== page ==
Some weeks, ‘Hannibal’ feels closer to performance art than a network crime drama. Scored with liberal use of orchestral music, filled with haunting and mysterious imagery, and featuring impeccable set and costume (and food!) design, episodes like “Sorbet” and “Fromage” were as beautiful as they were haunting.
This week’s episode went a different direction. Accompanied by a toned down score and featuring just one of the fancy dinner scenes that have fast become ubiquitous with the show, “Trou Normand” started as many network crime dramas do: with a pile of bodies.
Of course, on no other show are those bodies disassembled and reconfigured into a hideous totem pole, but hey, what do you expect? The early scenes of “Trou Normand” felt like a straight-ahead police procedural, something that ‘Hannibal’ has almost entirely avoided to this point. It’s not that I was worried, just curious why the series would move away from the style that worked so effectively the previous two weeks.
And then, as the episode unfolded, so to do the intentions of the show. The case gradually took a backseat, marginalized by powerful scene after powerful scene of dialogue involving some configuration of Will, Jack, Hannibal, and Abigail.
By the 45-minute mark, the human totem pole was all but forgotten. The case wrapped up in terse and no-frills fashion, with the killer confidently confessing to Jack and Will, only to have the rug out from under him by the latter.
This wasn’t played as a triumph, though. It didn’t even occur in the final 10 minutes of the hour, which were reserved for the truly important material.
“Trou Normand”, which looked like a crime procedural at the start, ended up subverting the entire genre. Audiences accustomed to the familiar rhythms of ‘Criminal Minds’ or ‘Law & Order’ would expect a more satisfying conclusion, but in just the handful of episodes that have aired, ‘Hannibal’ has taught its audience that the real story goes far beyond the case.
In this episode, the real story was Will and Hannibal’s relationship to Abigail Hobbs, daughter of Garrett Jacob Hobbs, the serial killer that Will shot in the premiere. Reporter Freddie Lounds – who appears to have been mercifully tuned down since her last appearance – approaches Abigail with a book deal, which Abigail agrees to. Will and Hannibal know this is a bad idea, and try to talk her out of it. They feel responsible for the now-fatherless girl, a feeling that this episode masterfully explores.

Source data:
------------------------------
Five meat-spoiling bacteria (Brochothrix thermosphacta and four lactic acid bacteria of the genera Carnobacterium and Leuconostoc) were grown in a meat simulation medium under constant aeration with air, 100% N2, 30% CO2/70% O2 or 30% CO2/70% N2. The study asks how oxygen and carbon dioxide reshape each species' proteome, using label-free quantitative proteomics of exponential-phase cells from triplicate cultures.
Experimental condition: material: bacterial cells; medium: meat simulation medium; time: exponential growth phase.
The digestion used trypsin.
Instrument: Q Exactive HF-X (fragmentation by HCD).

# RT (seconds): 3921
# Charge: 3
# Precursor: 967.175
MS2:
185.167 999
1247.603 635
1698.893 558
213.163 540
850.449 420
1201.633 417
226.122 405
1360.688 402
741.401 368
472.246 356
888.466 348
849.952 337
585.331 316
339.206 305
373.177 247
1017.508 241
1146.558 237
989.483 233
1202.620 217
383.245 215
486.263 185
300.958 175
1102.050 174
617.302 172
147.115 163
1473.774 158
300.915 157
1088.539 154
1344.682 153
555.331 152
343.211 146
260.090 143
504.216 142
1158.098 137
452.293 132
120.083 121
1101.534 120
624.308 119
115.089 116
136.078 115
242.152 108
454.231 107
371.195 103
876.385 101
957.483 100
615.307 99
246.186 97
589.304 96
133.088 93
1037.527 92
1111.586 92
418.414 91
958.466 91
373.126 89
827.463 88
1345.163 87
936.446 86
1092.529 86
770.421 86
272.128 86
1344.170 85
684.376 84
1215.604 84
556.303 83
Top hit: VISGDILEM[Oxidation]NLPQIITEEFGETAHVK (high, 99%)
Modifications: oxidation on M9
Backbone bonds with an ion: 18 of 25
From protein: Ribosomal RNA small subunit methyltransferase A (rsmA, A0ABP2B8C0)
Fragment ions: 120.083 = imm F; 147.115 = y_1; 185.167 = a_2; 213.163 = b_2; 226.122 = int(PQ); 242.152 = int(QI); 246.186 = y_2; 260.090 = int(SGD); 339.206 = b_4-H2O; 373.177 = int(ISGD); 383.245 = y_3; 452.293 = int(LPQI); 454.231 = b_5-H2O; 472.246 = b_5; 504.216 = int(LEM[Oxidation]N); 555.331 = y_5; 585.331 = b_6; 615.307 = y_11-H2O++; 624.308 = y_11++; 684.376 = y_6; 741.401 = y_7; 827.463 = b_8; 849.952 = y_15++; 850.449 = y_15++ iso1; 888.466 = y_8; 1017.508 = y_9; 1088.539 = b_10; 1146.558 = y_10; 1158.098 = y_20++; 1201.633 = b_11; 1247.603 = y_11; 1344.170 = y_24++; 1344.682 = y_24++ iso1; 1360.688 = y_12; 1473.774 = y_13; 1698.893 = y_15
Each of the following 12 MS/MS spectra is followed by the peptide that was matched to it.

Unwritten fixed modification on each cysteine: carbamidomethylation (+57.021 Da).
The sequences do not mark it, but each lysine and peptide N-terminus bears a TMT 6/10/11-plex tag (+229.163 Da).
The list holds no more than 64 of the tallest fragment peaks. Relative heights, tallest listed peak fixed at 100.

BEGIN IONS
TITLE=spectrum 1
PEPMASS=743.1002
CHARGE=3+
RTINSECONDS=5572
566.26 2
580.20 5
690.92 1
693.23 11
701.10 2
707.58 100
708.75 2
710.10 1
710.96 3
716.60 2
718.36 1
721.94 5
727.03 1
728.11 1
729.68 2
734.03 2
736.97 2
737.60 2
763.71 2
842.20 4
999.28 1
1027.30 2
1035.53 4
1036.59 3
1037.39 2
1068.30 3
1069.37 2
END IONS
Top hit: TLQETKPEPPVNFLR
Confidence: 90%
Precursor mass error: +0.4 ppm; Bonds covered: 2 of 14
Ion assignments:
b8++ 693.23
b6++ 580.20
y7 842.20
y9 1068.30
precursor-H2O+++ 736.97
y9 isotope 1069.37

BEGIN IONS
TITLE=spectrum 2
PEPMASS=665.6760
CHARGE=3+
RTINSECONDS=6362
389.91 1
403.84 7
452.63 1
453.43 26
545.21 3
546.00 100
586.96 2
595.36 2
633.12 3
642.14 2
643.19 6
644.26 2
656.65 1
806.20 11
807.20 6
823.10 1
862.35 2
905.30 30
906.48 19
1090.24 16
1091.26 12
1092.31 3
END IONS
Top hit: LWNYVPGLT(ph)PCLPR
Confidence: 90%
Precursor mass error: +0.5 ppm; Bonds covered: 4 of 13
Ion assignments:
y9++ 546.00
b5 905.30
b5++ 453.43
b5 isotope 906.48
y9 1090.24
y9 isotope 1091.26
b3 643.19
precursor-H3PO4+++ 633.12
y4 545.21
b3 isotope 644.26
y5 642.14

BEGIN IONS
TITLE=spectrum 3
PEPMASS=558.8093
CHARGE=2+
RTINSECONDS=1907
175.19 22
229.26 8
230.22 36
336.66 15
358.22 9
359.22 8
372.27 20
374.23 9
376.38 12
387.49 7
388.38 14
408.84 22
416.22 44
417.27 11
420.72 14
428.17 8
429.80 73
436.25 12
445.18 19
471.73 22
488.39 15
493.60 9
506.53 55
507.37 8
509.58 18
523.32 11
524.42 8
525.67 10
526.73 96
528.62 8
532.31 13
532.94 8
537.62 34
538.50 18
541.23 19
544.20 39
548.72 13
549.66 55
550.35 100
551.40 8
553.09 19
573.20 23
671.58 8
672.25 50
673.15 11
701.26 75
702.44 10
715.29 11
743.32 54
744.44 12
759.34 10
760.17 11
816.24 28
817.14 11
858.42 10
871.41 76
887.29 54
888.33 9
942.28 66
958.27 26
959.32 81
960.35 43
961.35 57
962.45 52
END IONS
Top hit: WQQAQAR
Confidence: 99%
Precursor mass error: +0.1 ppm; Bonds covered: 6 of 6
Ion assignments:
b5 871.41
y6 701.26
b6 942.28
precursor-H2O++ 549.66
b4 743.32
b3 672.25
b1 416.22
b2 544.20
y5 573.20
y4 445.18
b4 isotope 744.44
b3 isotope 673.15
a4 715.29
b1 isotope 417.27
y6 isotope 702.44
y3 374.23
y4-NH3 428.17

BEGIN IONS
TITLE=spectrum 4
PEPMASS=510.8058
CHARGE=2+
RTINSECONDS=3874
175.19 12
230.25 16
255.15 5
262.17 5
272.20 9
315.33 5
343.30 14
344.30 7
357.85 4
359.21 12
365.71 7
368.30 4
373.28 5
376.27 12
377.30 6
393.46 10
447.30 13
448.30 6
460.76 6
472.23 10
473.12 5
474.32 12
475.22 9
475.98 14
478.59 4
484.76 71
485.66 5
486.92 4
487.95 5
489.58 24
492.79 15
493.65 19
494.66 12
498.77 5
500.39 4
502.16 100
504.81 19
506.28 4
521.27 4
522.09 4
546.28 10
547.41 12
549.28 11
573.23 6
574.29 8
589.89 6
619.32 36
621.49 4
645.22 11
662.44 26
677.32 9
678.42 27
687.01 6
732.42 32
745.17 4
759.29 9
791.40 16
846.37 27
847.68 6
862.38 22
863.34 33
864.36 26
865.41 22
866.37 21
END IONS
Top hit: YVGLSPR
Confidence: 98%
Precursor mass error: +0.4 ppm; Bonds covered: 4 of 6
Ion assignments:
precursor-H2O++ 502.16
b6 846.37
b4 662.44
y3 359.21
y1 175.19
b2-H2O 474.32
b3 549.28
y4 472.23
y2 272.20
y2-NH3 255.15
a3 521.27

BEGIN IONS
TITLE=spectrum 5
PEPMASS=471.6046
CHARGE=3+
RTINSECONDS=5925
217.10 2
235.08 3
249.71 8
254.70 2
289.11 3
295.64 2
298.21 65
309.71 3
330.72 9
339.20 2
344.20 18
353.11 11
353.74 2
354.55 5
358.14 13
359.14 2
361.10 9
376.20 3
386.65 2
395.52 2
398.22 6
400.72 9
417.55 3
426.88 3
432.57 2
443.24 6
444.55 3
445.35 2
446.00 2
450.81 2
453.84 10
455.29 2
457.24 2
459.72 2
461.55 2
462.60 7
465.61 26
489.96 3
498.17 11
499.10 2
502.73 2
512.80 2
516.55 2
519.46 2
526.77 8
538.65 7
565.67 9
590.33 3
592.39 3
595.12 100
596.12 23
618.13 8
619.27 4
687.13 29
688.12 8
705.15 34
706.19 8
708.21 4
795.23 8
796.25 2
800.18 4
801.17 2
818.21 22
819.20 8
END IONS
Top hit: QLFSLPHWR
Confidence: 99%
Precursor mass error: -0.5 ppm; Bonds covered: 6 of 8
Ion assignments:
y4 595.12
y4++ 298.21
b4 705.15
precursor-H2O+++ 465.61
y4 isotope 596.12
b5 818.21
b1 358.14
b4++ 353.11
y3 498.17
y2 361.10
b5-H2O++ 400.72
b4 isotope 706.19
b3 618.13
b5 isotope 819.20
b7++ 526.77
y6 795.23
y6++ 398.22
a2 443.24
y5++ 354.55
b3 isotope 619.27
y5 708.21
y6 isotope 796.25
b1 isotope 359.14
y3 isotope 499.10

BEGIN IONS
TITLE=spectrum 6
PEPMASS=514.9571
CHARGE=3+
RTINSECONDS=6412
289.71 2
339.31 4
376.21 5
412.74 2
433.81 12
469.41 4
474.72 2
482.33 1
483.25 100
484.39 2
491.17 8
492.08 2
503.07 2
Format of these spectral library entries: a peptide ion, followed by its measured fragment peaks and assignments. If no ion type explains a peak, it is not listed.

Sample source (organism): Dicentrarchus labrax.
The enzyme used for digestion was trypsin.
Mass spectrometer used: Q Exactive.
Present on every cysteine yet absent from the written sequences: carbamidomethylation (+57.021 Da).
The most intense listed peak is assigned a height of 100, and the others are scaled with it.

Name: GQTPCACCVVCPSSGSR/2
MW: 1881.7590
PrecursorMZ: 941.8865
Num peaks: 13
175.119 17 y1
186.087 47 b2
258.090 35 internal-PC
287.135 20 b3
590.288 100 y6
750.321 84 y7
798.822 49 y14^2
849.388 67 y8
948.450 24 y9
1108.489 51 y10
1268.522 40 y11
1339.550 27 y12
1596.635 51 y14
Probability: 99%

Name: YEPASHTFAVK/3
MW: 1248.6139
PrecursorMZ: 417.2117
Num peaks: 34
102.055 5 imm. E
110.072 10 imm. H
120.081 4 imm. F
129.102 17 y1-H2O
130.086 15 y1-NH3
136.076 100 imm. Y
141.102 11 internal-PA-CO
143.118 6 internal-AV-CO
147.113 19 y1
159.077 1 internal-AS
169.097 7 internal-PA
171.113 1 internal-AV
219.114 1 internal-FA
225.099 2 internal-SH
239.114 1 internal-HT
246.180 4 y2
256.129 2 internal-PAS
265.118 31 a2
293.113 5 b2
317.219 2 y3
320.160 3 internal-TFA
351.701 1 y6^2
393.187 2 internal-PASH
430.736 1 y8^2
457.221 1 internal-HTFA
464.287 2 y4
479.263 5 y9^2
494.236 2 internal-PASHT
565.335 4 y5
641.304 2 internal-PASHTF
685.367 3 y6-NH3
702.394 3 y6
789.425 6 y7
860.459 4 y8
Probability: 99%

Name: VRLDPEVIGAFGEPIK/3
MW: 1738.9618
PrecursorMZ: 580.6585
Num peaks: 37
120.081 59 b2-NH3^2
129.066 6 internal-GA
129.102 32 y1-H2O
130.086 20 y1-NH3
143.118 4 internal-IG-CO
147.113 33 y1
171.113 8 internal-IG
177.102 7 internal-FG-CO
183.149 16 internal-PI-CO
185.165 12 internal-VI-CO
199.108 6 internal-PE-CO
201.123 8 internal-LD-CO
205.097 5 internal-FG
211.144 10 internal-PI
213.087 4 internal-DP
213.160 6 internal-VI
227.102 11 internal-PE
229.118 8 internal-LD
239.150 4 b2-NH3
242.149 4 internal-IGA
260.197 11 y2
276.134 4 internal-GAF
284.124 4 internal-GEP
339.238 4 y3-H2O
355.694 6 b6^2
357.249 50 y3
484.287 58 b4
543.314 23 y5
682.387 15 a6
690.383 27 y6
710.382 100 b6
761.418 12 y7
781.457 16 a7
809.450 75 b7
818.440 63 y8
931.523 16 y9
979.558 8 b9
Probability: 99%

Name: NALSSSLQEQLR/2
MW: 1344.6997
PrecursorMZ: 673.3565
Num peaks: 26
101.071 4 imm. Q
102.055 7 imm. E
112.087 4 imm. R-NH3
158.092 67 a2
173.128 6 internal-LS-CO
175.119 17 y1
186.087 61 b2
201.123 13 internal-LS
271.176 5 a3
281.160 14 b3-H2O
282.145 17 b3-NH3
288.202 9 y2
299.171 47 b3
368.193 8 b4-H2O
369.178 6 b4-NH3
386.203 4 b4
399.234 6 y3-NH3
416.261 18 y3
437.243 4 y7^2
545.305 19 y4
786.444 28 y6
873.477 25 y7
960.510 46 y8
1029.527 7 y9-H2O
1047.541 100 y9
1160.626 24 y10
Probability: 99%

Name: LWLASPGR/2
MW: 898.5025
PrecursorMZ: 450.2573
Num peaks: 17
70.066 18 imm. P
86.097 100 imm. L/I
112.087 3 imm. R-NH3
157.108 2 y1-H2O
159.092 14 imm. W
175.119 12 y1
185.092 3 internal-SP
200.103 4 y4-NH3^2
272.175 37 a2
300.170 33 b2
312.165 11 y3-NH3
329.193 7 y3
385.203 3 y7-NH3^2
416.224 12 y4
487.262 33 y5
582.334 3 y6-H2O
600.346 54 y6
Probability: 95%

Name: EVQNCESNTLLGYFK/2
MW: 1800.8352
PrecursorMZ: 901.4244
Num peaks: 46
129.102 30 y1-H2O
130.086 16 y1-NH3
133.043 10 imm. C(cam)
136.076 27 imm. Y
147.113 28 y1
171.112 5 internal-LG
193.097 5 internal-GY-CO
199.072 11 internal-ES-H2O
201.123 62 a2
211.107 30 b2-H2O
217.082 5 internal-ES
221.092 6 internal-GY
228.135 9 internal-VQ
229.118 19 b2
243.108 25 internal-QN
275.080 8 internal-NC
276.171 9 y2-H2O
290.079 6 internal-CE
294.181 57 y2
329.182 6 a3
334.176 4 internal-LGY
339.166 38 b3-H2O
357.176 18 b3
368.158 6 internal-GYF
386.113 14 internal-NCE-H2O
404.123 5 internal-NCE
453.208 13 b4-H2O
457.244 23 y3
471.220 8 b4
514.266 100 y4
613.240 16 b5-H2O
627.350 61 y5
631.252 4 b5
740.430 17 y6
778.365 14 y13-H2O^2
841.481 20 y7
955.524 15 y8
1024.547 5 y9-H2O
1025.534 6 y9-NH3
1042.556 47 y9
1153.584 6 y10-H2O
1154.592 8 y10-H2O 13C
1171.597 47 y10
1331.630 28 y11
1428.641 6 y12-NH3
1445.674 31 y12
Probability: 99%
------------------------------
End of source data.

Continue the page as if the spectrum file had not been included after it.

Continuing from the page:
Meanwhile, hard-charging Jack Crawford feels something about Abigail too, but it’s not sympathy. The body of Nicholas Boyle, the boy who Abigail killed and Hannibal helped her hide, is discovered. Despite Alana’s stern protests, Jack brings Abigail in to ID the body, but really to question her. Abigail holds up, but the questioning is tough and puts Jack and Alana at odds.
One of the many great things about ‘Hannibal’ is that the morality of the show occurs is anything but black & white. Alana is clearly the sympathetic figure in this dispute; Jack is forcing a young girl to stare at a mutilated corpse while he asks her pointed questions. But Alana is also wrong, and Jack’s instincts that Abigail killed Nicholas are ultimately correct (though it was in self defense, not cold blood).
That point is crucial going forward, because once Will gets a chance to examine the body in his own particular way, he quickly assesses that Abigail did in fact kill Nicholas. He brings this information immediately to Hannibal, who for once tells the entire truth, revealing what happened on that night and why he helped Abigail hide the body. Will, so protective of Abigail, reluctantly agrees to keep their secret.
This sets up a family dynamic between Will, Hannibal, and Abigail, which is overtly discussed by a rather eager Hannibal. The real mystery of this season is what Hannibal Lecter’s true intentions are for building these relationships. Does he genuinely value companionship, or is there a bigger scheme at work?
But the episode’s bombshell reveal was saved for last. Ostensibly in the clear as far as FBI suspicion goes, Abigail tearfully reveals to Hannibal that she was a willing participant in her father’s murders, and that she knew everything. This floored me – but not Hannibal, who embraces her and had been patiently waiting for her to make this admission.
“I know what monsters are,” Hannibal tells Abigail. “You’re a victim. And Will and I, we’re called to protect you.”
How sincere that statement actually is will drive the second half of this season. With ‘Hannibal’, it’s not about the cases, it’s about the characters. And it’s fantastic.